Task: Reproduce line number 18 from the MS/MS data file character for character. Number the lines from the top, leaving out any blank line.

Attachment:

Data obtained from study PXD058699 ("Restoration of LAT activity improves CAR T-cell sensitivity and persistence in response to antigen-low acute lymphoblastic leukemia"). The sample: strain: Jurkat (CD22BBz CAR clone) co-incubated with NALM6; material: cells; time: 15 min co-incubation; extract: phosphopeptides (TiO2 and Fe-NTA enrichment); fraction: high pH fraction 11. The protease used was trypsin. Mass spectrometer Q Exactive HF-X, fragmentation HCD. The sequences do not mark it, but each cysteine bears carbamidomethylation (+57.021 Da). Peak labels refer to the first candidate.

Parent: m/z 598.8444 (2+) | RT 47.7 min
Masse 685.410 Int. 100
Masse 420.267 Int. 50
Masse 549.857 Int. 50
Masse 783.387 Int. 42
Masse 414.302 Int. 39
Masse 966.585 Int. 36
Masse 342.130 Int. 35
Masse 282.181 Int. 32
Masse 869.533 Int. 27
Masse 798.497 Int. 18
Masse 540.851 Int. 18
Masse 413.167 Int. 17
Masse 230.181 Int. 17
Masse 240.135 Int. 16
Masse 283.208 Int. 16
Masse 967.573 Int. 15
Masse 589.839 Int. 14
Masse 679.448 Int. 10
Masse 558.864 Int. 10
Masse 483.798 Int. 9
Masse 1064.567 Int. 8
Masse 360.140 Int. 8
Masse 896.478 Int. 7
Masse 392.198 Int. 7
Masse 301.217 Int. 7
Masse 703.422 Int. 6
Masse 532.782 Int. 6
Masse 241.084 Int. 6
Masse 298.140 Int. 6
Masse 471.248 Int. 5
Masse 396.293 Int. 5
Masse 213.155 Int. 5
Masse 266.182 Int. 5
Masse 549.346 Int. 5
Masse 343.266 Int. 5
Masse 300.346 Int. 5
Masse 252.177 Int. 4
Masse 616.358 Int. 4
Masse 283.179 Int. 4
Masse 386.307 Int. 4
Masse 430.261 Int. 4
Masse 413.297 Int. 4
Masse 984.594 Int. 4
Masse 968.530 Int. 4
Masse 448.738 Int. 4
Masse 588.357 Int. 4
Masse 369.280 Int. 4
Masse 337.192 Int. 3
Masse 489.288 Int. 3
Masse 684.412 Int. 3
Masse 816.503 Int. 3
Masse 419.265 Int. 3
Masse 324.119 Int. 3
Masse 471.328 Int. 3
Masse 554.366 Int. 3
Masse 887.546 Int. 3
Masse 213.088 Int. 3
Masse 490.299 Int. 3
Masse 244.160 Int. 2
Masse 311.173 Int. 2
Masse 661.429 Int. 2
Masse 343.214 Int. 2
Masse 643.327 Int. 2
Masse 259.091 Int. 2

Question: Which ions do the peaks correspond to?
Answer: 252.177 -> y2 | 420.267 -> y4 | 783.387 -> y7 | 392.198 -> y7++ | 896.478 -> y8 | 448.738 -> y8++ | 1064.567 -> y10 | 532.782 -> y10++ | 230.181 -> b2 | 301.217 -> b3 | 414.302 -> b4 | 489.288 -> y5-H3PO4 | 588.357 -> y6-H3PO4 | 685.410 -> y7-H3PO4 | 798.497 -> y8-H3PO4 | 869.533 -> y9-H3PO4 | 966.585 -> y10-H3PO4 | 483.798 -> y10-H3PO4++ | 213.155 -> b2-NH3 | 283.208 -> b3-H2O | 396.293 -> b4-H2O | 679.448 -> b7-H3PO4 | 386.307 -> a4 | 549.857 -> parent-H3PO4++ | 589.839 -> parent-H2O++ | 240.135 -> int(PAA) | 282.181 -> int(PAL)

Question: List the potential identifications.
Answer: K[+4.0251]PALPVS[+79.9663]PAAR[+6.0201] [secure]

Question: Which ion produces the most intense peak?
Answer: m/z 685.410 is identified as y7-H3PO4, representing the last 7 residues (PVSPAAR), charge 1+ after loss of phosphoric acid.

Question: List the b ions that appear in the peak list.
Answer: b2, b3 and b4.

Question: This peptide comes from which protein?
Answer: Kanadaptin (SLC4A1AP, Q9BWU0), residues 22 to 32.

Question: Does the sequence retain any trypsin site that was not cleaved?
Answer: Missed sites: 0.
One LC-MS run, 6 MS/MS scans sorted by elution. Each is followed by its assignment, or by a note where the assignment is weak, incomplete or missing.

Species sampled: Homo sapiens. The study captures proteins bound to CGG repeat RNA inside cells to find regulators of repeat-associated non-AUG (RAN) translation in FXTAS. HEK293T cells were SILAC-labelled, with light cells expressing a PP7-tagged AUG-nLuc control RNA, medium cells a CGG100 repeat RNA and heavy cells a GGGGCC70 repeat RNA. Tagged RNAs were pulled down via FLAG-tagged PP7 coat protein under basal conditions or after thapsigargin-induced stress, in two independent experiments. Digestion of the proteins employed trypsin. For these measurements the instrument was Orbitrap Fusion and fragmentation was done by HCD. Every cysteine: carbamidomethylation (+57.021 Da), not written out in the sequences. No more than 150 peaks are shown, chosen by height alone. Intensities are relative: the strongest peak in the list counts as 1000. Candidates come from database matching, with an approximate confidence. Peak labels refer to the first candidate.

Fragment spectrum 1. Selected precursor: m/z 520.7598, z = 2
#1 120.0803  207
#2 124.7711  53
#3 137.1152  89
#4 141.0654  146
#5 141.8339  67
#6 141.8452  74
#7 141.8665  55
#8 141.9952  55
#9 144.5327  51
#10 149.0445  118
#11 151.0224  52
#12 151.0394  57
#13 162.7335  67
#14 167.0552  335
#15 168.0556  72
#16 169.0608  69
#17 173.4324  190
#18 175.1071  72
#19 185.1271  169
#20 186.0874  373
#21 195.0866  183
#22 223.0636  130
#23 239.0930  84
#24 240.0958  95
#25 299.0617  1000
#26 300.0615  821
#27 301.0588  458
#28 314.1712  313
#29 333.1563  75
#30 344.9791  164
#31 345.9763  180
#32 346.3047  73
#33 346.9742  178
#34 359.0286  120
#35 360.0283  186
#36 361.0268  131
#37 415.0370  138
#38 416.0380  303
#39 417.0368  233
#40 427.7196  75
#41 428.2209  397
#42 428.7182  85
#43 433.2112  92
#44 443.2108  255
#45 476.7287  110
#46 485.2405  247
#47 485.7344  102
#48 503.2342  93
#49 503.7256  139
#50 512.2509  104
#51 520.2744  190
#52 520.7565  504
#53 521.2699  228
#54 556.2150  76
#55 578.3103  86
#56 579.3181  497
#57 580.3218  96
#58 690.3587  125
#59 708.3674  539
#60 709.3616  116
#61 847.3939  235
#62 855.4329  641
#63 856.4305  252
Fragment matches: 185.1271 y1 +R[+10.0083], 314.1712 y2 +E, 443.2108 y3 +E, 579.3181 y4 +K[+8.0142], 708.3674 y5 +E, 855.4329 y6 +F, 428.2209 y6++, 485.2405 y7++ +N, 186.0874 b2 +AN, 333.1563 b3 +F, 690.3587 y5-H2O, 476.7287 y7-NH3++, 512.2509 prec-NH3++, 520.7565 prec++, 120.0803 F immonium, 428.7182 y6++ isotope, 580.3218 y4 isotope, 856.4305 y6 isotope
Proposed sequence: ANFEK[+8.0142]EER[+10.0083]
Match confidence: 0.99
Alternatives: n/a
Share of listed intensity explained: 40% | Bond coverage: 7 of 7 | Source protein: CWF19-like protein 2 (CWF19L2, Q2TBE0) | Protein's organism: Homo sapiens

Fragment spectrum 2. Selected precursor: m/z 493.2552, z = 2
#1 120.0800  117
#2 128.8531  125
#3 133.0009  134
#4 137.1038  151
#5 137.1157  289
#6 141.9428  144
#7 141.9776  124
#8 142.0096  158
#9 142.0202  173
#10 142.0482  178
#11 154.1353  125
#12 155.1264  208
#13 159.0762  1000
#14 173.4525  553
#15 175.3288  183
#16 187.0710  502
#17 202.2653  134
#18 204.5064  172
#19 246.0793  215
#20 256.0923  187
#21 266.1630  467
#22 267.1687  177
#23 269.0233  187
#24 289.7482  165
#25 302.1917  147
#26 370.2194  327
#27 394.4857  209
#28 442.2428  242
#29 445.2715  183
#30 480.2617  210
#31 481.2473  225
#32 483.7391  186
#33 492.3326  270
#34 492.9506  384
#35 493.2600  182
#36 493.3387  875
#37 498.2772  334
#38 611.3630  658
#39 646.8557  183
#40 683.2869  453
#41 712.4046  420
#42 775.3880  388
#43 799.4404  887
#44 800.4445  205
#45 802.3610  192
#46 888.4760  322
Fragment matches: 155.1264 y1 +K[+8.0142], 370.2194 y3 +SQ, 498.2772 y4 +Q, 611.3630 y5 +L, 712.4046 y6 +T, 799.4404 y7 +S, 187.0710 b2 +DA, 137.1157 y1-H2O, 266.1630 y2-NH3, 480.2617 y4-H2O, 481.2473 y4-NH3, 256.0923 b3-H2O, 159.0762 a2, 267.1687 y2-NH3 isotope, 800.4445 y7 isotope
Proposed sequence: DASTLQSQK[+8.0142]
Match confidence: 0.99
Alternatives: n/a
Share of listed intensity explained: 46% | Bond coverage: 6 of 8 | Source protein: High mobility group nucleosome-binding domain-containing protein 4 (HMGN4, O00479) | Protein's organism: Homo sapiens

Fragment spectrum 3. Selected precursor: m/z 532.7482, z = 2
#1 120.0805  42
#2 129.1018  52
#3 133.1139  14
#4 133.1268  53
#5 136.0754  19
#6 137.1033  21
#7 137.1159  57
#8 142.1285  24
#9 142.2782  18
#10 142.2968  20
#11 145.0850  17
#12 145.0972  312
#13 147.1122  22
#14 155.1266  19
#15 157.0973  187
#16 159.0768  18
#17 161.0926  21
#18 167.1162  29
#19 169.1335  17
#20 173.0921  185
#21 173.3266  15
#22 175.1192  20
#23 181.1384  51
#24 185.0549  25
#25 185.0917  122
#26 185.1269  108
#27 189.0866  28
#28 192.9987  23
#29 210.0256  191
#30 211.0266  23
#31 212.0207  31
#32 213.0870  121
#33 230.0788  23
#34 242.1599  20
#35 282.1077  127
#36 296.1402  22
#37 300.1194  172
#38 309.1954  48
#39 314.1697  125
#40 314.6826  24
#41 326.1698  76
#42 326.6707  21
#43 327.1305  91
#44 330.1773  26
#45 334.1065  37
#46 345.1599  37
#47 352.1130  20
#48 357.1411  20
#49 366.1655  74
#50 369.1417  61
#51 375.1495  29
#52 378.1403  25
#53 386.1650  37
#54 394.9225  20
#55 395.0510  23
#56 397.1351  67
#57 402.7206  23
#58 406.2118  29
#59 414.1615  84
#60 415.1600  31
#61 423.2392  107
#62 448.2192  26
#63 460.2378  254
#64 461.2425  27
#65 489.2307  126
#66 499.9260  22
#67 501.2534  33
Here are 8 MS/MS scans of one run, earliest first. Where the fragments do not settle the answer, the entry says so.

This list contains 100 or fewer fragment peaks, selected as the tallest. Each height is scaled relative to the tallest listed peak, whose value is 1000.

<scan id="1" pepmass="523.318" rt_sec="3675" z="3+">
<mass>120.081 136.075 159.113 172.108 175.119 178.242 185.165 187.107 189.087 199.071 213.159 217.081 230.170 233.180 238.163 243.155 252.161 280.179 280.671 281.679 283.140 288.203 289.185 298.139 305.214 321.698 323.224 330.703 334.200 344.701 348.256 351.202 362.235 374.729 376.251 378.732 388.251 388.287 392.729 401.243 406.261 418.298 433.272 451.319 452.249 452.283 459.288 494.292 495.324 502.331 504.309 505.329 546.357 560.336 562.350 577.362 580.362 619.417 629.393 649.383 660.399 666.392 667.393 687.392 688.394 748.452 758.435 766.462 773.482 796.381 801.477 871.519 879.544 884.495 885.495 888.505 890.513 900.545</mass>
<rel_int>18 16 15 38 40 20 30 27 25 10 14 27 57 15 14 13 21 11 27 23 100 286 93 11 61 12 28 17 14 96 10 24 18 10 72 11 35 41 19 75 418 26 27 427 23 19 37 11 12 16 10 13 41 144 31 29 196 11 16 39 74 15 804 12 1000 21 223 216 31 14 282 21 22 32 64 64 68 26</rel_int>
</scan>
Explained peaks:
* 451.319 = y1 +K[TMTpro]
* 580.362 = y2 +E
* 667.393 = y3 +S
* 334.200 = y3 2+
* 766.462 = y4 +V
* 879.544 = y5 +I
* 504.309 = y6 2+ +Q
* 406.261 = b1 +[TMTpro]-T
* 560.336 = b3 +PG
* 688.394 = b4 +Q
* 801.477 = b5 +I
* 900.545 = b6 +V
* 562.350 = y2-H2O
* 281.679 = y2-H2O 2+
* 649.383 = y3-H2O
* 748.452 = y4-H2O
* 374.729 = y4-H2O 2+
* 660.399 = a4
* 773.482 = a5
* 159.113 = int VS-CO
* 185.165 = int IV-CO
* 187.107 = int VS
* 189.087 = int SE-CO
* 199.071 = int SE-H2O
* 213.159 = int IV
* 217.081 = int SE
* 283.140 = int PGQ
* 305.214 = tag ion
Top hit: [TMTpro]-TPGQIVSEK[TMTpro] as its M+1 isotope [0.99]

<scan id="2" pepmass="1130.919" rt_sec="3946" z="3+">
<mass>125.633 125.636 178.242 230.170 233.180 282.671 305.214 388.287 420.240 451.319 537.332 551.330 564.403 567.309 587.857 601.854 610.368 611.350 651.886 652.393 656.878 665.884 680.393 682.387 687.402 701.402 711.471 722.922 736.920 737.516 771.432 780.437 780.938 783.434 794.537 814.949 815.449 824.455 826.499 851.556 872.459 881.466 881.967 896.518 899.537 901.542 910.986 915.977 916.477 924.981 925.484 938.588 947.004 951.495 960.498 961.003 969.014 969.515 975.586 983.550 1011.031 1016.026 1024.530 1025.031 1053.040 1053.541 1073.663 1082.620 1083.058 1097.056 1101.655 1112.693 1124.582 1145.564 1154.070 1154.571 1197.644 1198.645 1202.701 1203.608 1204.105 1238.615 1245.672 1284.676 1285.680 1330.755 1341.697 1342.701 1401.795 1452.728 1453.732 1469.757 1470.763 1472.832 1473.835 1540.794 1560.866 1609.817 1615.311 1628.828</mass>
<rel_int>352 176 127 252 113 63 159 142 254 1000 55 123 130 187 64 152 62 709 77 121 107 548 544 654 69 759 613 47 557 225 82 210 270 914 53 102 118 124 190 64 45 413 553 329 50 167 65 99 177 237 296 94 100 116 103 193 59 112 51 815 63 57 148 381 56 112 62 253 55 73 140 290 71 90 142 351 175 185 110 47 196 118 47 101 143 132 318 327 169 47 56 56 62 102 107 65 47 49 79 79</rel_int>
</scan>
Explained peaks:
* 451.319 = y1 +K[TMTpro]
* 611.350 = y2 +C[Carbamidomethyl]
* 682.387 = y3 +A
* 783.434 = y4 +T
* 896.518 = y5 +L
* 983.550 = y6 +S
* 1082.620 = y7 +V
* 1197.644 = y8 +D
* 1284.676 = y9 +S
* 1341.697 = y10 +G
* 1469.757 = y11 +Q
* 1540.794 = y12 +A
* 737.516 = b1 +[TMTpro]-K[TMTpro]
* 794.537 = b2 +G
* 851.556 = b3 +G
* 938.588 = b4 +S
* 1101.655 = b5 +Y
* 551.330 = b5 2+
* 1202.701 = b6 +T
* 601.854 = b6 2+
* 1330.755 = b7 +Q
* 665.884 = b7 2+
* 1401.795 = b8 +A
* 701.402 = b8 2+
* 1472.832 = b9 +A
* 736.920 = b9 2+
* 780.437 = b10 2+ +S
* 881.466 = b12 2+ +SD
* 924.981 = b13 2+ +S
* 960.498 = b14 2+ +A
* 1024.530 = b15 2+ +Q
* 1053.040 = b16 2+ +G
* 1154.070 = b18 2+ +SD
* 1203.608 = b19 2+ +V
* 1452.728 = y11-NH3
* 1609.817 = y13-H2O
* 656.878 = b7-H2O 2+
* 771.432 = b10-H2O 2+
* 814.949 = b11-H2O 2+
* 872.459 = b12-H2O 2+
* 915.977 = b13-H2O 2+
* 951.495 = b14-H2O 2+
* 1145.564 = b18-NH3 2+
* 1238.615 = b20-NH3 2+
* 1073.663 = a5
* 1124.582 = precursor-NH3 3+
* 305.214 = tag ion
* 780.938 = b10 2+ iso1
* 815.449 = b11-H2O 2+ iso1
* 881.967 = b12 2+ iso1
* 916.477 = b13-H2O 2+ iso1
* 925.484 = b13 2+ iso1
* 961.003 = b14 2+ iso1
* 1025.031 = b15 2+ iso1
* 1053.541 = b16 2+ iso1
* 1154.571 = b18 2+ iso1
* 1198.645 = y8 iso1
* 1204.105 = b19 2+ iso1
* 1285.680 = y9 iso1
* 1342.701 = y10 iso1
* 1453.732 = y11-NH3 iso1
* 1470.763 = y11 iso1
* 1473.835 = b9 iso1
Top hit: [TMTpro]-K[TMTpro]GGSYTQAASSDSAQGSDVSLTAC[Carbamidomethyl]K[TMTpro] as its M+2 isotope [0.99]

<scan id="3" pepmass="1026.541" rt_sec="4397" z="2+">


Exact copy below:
Masse 967.573 Int. 15